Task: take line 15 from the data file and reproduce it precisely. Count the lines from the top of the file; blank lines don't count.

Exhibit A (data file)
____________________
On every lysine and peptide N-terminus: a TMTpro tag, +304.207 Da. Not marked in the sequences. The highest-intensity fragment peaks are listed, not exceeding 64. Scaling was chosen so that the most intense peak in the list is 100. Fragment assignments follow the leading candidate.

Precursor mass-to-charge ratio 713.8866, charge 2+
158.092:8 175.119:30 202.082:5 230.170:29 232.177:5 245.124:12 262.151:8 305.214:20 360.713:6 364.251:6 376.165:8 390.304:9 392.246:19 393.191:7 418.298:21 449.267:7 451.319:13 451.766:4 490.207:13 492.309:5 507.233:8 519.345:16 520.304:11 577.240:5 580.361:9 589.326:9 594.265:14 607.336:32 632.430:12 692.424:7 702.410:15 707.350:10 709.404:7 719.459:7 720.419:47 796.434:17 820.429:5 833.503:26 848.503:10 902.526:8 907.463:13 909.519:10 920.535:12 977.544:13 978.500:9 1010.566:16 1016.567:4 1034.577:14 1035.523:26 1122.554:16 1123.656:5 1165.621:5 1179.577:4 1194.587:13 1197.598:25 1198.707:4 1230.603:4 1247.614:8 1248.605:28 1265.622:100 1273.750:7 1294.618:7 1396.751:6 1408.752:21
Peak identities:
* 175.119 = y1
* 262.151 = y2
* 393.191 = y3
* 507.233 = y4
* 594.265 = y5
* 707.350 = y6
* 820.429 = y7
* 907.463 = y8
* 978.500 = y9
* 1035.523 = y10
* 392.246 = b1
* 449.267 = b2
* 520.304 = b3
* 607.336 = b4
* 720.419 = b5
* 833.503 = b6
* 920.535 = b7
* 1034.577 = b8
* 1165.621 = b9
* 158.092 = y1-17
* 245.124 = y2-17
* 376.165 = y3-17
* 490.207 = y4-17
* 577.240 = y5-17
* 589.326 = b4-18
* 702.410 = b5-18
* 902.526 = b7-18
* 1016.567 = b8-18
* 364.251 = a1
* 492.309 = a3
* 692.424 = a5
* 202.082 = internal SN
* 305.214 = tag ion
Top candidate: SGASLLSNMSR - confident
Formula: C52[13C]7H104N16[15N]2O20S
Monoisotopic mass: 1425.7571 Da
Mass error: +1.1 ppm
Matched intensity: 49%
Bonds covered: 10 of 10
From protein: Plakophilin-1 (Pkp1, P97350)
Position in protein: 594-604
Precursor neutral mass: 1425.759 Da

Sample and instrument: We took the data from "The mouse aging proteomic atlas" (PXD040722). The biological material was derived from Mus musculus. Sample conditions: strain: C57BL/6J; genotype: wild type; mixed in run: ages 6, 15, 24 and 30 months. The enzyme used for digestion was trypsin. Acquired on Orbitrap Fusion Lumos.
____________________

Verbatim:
* 392.246 = b1